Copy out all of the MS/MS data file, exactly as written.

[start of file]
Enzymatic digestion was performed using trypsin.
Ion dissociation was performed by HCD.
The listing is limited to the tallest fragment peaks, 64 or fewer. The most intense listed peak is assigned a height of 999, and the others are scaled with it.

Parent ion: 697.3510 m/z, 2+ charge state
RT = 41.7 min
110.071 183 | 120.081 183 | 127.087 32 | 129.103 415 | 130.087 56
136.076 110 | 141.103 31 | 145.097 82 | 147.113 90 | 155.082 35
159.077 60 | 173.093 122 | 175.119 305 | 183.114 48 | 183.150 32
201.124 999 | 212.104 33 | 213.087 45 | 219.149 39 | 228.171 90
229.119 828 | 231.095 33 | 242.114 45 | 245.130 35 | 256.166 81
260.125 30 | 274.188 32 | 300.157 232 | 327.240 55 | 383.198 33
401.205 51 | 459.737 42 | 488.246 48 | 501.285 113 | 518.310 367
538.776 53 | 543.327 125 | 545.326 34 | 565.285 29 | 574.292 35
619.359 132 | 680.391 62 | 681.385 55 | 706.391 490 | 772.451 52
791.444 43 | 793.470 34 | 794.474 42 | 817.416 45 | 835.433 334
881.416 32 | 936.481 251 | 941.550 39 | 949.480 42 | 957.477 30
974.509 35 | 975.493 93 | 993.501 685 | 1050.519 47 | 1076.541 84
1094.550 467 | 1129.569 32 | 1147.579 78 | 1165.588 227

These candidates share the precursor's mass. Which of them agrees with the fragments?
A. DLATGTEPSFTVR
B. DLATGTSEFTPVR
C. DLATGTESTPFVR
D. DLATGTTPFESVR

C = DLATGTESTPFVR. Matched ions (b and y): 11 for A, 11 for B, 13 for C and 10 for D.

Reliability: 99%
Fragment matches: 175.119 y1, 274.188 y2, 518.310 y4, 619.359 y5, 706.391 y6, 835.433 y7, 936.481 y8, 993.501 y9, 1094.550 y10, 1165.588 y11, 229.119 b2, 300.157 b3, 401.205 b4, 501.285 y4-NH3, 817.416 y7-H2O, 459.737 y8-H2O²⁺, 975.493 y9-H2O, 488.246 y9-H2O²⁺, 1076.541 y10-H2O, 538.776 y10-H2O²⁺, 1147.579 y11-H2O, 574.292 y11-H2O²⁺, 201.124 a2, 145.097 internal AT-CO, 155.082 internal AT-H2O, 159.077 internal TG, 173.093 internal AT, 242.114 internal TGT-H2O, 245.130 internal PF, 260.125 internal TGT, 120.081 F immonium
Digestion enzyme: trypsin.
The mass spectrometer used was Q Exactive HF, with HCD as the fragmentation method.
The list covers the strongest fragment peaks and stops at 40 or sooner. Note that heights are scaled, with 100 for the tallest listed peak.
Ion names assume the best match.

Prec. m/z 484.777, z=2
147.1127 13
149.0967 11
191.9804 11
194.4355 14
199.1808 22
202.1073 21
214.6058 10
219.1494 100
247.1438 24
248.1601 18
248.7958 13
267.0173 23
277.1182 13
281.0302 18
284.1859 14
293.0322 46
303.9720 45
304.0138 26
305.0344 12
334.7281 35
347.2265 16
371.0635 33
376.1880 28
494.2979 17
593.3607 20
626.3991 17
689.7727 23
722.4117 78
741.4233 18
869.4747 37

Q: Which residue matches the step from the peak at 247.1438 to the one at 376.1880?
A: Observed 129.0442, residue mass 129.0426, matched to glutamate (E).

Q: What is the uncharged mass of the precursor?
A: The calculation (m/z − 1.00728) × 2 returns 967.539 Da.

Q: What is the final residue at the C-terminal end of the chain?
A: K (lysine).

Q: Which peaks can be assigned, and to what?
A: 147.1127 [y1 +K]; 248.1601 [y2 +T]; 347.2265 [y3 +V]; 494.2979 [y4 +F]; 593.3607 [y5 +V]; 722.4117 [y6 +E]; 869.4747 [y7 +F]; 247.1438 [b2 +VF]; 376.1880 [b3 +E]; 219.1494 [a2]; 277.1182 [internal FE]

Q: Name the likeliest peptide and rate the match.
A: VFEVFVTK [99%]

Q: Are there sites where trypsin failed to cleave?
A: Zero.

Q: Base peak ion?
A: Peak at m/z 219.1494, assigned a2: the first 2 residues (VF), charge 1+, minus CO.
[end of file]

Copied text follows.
Enzymatic digestion was performed using trypsin.
Ion dissociation was performed by HCD.
The listing is limited to the tallest fragment peaks, 64 or fewer. The most intense listed peak is assigned a height of 999, and the others are scaled with it.

Parent ion: 697.3510 m/z, 2+ charge state
RT = 41.7 min
110.071 183 | 120.081 183 | 127.087 32 | 129.103 415 | 130.087 56
136.076 110 | 141.103 31 | 145.097 82 | 147.113 90 | 155.082 35
159.077 60 | 173.093 122 | 175.119 305 | 183.114 48 | 183.150 32
201.124 999 | 212.104 33 | 213.087 45 | 219.149 39 | 228.171 90
229.119 828 | 231.095 33 | 242.114 45 | 245.130 35 | 256.166 81
260.125 30 | 274.188 32 | 300.157 232 | 327.240 55 | 383.198 33
401.205 51 | 459.737 42 | 488.246 48 | 501.285 113 | 518.310 367
538.776 53 | 543.327 125 | 545.326 34 | 565.285 29 | 574.292 35
619.359 132 | 680.391 62 | 681.385 55 | 706.391 490 | 772.451 52
791.444 43 | 793.470 34 | 794.474 42 | 817.416 45 | 835.433 334
881.416 32 | 936.481 251 | 941.550 39 | 949.480 42 | 957.477 30
974.509 35 | 975.493 93 | 993.501 685 | 1050.519 47 | 1076.541 84
1094.550 467 | 1129.569 32 | 1147.579 78 | 1165.588 227

These candidates share the precursor's mass. Which of them agrees with the fragments?
A. DLATGTEPSFTVR
B. DLATGTSEFTPVR
C. DLATGTESTPFVR
D. DLATGTTPFESVR

C = DLATGTESTPFVR. Matched ions (b and y): 11 for A, 11 for B, 13 for C and 10 for D.

Reliability: 99%
Fragment matches: 175.119 y1, 274.188 y2, 518.310 y4, 619.359 y5, 706.391 y6, 835.433 y7, 936.481 y8, 993.501 y9, 1094.550 y10, 1165.588 y11, 229.119 b2, 300.157 b3, 401.205 b4, 501.285 y4-NH3, 817.416 y7-H2O, 459.737 y8-H2O²⁺, 975.493 y9-H2O, 488.246 y9-H2O²⁺, 1076.541 y10-H2O, 538.776 y10-H2O²⁺, 1147.579 y11-H2O, 574.292 y11-H2O²⁺, 201.124 a2, 145.097 internal AT-CO, 155.082 internal AT-H2O, 159.077 internal TG, 173.093 internal AT, 242.114 internal TGT-H2O, 245.130 internal PF, 260.125 internal TGT, 120.081 F immonium
Digestion enzyme: trypsin.
The mass spectrometer used was Q Exactive HF, with HCD as the fragmentation method.
The list covers the strongest fragment peaks and stops at 40 or sooner. Note that heights are scaled, with 100 for the tallest listed peak.
Ion names assume the best match.

Prec. m/z 484.777, z=2
147.1127 13
149.0967 11
191.9804 11
194.4355 14
199.1808 22
202.1073 21
214.6058 10
219.1494 100
247.1438 24
248.1601 18
248.7958 13
267.0173 23
277.1182 13
281.0302 18
284.1859 14
293.0322 46
303.9720 45
304.0138 26
305.0344 12
334.7281 35
347.2265 16
371.0635 33
376.1880 28
494.2979 17
593.3607 20
626.3991 17
689.7727 23
722.4117 78
741.4233 18
869.4747 37

Q: Which residue matches the step from the peak at 247.1438 to the one at 376.1880?
A: Observed 129.0442, residue mass 129.0426, matched to glutamate (E).

Q: What is the uncharged mass of the precursor?
A: The calculation (m/z − 1.00728) × 2 returns 967.539 Da.

Q: What is the final residue at the C-terminal end of the chain?
A: K (lysine).

Q: Which peaks can be assigned, and to what?
A: 147.1127 [y1 +K]; 248.1601 [y2 +T]; 347.2265 [y3 +V]; 494.2979 [y4 +F]; 593.3607 [y5 +V]; 722.4117 [y6 +E]; 869.4747 [y7 +F]; 247.1438 [b2 +VF]; 376.1880 [b3 +E]; 219.1494 [a2]; 277.1182 [internal FE]

Q: Name the likeliest peptide and rate the match.
A: VFEVFVTK [99%]

Q: Are there sites where trypsin failed to cleave?
A: Zero.

Q: Base peak ion?
A: Peak at m/z 219.1494, assigned a2: the first 2 residues (VF), charge 1+, minus CO.